by Domenico La Tosa

Outpost24 is a Swedish vulnerability management company.

I worked on the Outpost24 website for almost a year, performing a huge amount of tasks in cooperation with the whole management. I have added many features, pages and graphics to it, empowered its performances and successfully improved its Google ranking through a search engine optimization campaign.

SPOILER ALERT: after a few months of campaign, the Outpost24 website jumped in the Google search results from page 30 to page 4.

A little informations about the case: the website was about 10 years old but still with a 0/10 PageRank, the company was already quite big, with about 50 offices all around the world, several big international customers, a cutting edge R&D department and many mentions on several international vulnerability management magazines. Although the presence of all these fertile starting conditions, the website was not performing as expected.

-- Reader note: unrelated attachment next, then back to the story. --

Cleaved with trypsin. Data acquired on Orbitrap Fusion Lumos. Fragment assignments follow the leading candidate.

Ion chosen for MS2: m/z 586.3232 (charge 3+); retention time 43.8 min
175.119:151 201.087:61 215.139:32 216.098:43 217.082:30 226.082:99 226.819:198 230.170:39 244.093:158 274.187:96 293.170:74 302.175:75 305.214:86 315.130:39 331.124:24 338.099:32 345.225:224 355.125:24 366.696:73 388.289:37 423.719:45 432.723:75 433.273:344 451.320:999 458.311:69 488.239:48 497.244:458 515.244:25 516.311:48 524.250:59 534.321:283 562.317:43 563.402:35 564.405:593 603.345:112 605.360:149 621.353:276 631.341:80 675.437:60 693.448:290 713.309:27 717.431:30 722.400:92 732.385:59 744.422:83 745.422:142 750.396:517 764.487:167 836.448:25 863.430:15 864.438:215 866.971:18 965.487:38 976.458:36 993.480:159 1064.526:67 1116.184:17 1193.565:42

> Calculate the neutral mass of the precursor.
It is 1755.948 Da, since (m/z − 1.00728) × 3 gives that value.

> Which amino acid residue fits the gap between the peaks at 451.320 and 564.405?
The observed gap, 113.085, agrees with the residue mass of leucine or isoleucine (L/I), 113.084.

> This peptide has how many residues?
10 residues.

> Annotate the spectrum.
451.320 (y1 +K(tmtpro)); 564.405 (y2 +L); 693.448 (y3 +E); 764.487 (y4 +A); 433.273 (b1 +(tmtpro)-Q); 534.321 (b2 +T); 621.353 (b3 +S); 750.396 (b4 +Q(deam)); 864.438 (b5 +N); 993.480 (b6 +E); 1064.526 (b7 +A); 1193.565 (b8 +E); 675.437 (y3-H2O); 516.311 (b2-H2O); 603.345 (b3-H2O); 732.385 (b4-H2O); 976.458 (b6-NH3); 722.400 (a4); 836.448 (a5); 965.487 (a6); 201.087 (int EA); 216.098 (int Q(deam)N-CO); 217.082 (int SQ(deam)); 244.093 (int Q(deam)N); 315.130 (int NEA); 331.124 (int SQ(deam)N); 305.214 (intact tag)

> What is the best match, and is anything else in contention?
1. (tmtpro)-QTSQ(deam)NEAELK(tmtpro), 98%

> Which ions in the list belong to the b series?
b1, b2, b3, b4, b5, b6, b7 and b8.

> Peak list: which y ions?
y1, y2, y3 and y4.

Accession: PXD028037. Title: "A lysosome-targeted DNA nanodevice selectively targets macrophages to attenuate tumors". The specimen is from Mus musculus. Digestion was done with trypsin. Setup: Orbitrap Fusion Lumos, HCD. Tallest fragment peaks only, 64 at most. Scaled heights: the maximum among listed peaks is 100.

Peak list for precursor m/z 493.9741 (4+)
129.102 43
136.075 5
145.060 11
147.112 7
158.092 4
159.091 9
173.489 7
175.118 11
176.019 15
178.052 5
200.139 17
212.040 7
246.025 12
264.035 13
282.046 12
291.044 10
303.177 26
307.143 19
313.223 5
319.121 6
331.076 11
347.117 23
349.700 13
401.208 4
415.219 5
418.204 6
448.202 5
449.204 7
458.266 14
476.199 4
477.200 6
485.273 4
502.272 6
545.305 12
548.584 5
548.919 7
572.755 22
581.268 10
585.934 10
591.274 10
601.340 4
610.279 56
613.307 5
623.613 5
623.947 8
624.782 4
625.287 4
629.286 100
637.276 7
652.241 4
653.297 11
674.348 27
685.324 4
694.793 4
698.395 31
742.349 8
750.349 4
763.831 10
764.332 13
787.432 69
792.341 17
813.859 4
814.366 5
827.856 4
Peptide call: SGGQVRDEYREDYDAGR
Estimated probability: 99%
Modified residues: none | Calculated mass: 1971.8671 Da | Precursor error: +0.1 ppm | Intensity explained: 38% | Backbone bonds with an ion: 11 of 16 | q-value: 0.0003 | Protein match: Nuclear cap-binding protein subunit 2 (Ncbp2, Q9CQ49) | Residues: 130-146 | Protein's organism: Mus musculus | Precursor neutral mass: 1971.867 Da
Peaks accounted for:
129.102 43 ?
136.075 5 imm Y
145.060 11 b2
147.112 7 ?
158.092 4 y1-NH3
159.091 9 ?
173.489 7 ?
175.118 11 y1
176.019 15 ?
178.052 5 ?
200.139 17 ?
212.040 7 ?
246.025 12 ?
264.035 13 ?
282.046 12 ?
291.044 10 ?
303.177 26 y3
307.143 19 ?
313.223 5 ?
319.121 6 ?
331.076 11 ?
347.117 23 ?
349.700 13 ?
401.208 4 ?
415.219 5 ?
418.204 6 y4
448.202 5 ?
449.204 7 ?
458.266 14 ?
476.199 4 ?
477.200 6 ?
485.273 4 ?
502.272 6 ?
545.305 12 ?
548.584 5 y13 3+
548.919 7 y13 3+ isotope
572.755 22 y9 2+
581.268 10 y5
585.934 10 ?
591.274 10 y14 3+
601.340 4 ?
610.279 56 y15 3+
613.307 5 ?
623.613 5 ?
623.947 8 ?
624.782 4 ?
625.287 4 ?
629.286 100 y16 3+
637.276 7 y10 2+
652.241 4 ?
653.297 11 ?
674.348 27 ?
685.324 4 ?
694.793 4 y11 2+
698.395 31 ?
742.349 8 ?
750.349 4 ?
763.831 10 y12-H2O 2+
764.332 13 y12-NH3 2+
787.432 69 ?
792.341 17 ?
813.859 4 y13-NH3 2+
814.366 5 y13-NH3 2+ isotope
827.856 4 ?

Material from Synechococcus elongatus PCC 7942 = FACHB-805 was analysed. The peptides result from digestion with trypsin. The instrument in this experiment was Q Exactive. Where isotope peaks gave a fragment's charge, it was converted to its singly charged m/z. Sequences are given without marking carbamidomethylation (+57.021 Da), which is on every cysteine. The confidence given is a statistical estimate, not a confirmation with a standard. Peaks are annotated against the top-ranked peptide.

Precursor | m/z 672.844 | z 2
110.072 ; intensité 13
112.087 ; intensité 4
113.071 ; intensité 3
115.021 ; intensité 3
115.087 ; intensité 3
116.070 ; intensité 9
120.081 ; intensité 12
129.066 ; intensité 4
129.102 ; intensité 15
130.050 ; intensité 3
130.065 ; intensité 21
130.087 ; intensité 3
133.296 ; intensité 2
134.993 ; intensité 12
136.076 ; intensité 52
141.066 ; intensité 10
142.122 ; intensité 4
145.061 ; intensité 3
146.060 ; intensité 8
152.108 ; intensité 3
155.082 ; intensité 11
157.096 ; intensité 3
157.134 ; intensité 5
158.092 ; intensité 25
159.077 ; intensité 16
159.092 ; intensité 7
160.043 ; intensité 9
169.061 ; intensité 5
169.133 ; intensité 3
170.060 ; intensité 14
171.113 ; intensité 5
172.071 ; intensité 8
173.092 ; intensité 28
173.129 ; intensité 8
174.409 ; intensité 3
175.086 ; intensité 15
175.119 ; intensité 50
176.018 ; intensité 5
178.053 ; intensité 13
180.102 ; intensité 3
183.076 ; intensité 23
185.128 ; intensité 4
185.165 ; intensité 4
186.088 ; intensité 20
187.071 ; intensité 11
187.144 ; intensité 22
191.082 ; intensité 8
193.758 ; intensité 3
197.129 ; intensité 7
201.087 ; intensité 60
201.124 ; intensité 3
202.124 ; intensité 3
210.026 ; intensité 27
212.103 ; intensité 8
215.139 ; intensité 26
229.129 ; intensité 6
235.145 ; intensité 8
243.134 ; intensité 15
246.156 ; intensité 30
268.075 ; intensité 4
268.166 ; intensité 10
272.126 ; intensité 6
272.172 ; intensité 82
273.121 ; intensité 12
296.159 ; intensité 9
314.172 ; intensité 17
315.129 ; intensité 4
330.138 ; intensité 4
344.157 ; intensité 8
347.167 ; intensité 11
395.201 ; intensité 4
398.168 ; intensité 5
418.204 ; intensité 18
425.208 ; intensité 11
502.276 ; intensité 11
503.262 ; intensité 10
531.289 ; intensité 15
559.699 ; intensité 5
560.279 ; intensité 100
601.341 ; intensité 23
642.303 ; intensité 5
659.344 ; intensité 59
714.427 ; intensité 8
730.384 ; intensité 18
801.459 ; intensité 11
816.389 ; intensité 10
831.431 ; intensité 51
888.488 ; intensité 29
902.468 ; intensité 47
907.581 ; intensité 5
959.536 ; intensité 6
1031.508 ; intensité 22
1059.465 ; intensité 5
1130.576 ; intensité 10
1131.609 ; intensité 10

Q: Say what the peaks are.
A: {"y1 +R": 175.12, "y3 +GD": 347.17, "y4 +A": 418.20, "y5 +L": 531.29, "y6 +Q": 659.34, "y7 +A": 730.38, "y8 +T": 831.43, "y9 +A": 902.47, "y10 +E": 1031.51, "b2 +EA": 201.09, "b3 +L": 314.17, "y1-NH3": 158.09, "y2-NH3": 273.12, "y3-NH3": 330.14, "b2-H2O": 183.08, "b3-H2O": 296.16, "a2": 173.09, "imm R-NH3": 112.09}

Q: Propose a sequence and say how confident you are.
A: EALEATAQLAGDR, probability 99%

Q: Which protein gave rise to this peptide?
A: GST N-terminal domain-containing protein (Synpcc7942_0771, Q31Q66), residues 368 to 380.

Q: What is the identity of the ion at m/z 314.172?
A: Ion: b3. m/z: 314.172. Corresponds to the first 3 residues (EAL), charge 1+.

Given this fresco, how have I proceeded?

I describe below the main on-page aspects of my optimization.


The right informations

In order to structure a good search optimization campaign, you need to own a complete information about the website: all the statistics of accesses (Analytics or other trackers), the platform used, the domain age, the eventual sub-domains… everything! A full set of informations about the company, its marketing strategy, the short-mid-long term plans, the products, the main competitors, the targets and much more is required as well.

All these informations goes on my (very large) project white board: I prefer to have the possibility of looking at them every time I need.


The right keyword(s)